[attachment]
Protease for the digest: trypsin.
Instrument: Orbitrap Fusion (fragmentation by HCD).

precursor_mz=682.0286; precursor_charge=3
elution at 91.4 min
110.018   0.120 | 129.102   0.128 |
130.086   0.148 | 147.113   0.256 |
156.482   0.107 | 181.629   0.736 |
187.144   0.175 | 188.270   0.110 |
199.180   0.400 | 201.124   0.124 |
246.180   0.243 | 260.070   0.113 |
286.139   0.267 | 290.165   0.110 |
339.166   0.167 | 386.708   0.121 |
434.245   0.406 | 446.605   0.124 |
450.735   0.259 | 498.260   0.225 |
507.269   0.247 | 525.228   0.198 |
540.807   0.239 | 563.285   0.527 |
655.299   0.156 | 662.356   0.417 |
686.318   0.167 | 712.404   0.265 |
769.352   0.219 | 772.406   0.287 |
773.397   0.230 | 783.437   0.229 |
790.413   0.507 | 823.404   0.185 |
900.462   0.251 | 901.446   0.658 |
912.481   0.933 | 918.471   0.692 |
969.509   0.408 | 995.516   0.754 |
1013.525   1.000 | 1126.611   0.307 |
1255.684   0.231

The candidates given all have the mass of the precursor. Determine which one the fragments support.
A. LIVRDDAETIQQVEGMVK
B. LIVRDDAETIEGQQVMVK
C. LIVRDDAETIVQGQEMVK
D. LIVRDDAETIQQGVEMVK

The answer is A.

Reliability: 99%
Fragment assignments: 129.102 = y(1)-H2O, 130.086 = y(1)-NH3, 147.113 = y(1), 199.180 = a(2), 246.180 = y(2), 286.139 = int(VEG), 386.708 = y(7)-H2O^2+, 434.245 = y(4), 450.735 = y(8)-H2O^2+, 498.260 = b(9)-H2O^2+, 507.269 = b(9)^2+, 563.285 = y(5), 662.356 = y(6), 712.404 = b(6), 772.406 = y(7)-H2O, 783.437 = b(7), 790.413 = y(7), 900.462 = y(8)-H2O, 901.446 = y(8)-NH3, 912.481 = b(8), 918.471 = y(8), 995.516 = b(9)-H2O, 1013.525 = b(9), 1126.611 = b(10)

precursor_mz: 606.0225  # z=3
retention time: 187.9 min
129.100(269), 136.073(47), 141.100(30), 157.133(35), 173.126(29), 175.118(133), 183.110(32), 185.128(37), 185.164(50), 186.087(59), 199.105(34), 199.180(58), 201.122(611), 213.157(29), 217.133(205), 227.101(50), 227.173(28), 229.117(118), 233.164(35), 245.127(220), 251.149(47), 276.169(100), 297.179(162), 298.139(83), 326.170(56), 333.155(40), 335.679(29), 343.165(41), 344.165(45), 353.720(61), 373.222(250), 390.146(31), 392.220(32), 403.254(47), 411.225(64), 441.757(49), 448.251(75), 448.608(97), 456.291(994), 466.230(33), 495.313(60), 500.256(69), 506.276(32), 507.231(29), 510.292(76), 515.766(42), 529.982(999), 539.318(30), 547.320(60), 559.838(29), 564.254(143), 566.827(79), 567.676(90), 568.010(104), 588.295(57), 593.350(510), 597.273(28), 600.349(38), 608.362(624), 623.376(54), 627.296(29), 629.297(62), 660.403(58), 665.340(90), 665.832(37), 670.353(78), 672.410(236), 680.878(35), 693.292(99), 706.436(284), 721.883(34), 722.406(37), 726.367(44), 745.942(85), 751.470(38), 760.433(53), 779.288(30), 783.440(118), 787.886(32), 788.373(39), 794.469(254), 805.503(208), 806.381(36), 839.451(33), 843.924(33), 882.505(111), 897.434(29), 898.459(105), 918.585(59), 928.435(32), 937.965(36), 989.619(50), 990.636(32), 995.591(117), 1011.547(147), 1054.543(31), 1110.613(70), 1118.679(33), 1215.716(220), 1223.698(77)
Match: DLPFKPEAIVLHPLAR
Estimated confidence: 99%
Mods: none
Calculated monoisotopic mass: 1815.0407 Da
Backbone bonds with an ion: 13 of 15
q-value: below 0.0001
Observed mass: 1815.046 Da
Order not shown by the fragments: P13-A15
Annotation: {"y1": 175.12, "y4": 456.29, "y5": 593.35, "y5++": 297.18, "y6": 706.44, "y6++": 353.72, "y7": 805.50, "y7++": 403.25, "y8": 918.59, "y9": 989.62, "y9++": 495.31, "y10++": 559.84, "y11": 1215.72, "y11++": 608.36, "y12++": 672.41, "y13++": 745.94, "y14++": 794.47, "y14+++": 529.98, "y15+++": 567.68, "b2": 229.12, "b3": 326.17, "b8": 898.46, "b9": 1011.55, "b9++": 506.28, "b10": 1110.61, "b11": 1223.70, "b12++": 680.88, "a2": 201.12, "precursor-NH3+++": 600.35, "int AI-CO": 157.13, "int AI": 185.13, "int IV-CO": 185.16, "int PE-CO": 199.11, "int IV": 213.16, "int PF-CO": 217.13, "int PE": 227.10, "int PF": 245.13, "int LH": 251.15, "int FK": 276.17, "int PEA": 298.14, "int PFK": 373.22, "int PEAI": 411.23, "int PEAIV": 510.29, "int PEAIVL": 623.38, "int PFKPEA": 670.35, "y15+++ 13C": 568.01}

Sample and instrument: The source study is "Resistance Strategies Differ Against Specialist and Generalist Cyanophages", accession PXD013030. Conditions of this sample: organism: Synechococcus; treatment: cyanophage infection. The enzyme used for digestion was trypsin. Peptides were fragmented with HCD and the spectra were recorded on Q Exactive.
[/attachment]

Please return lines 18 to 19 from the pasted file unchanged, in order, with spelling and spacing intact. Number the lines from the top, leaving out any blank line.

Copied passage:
686.318   0.167 | 712.404   0.265 |
769.352   0.219 | 772.406   0.287 |